's pretty-boy frontman Tim Wheeler appeared without his band- mates for an encore, but he brought with him a ransom demand. "The others aren't coming back on stage unless you all go out and buy the Oasis single tomorrow." He wasn't joking, either. Nor were the audience, who responded with pantomime boos. Appropriate, really, as most of them looked young enough to be excited by a trip to Clacton Pier for Roger De Courcey and Nooky Bear in Cinderella.
That includes the band. While other rock stars fret about mid-week chart placings, Wheeler and his two Belfast pals were biting their nails to the bone over their impending A-level results. They even turned down a tour with Pearl Jam because they were studying for those exams (and also because Pearl Jam are crap, Wheeler has insisted, muddying his scholarly image with a bit of good old-fashioned rock 'n' roll arrogance).
You're used to a band playing to an audience of 's generation. What's more unusual, at least since the reign of the Mini Pops ended, is when neither party has started shaving yet. The music takes 10 years off the listener, too, though this has bizarre implications for all the 14-year- olds in the audience.
Wheeler must only have endorsed Oasis because, like everyone else here, he had gawped at Liam Gallagher loitering at the bar (Chris Evans was there, too, though we were spared an Evans vs Tarrant ultimatum - now that would have been tough). Or maybe he was playing devil's advocate after spotting, as anyone could, that the majority of the crowd were Blur fans by the way they shook their thangs.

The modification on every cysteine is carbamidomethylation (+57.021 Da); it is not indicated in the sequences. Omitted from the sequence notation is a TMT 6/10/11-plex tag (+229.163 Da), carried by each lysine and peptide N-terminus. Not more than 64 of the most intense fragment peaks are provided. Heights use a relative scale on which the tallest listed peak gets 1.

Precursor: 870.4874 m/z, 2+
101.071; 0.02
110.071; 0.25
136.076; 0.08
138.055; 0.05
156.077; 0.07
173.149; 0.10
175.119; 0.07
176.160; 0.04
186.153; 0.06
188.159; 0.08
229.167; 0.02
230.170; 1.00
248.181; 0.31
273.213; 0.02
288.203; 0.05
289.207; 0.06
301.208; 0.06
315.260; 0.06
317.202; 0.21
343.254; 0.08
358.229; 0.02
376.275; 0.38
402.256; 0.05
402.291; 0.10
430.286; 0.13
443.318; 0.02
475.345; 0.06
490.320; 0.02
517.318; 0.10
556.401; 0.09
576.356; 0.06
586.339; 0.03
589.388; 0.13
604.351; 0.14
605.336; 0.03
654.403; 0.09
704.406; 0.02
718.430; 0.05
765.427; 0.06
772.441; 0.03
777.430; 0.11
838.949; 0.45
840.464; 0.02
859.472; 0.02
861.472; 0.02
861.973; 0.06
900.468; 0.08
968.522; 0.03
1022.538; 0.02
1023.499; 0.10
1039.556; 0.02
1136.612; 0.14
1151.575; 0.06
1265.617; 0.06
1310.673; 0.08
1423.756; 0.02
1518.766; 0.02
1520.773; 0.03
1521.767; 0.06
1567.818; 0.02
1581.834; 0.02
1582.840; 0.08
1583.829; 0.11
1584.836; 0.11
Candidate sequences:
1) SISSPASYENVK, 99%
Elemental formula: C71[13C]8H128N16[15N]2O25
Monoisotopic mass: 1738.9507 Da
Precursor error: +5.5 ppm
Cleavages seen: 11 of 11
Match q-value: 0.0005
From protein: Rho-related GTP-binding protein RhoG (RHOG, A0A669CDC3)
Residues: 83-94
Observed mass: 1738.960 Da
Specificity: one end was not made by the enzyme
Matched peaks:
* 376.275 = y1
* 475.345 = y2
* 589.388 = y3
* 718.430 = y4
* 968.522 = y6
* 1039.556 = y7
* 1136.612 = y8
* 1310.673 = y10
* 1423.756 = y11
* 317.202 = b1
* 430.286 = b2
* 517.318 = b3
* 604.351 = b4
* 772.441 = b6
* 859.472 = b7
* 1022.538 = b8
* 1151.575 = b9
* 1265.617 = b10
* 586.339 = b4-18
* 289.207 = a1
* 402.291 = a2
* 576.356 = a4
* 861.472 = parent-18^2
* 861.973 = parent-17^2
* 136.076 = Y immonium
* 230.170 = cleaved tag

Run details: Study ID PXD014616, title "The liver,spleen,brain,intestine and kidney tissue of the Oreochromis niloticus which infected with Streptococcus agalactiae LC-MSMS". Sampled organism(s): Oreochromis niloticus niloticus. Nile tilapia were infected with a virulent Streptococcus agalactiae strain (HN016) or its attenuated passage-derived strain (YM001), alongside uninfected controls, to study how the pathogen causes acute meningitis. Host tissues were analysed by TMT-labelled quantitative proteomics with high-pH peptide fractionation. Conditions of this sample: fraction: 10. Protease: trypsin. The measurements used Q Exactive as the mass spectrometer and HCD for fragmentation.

Yes, those wacky kids were practising the dance craze that's sweeping the nation (or at least London's sweaty little indie dancefloors). It involves jumping up and down on the spot and should, after tonight, be re-christened the dance. Indistinguishable, I'll grant you, from the Menswear dance or the Elastica dance. But with one crucial difference: the music you're moving to. employ their influences as trampolines, not anchors.
Which means they bounce higher, and so do you. The ones that everybody has come to slam to - including the lithe punk nursery-rhyme "Jack Names the Planets" which opens the show - are dispensed with quickly and efficiently.
If you didn't know their music, you would think they seemed nervous, their playing taut and edgy, Wheeler wobbling in all the wrong places. But that's the way they are. The glittering "Girl from Mars", fresh from a recent unexpected brush with the Top 10, wouldn't sound quite so fragile if his voice didn't tremble like a tightrope-walker at that crucial moment when the guitars simmer down and everlasting love for the eponymous extra- terrestrial female is declared (oh shut up at the back will you, this is pop music).
The show barely scrapes the 40-minute mark, but in that time cover a lot of ground. There's the reckless Black Flag assault of "Intense Thing"; their Who moment, "Uncle Pat", a melancholy lament you can shatter your rib-cage to; and all rounded off with "Kung Fu" and "Punkboy", two of those frenzied mad-dash-for-the-touchline pop anthems that Wheeler is fast proving himself to be peerless at writing. There was an instrumental, too, which had enough front-row faces eyeing him expectantly to prompt a mid-song disclaimer to excuse him from singing. "This is an instrumental," he declared, and that was that.
Kids who would have to be up the next morning for paper rounds reeled out on to Charing Cross Road with the dazed, awe-struck expression of survivors tugged free from earthquake rubble. They had fallen deep under 's spell. But not deep enough to succumb to Wheeler's blackmail: Blur were number one come Sunday.Reuse content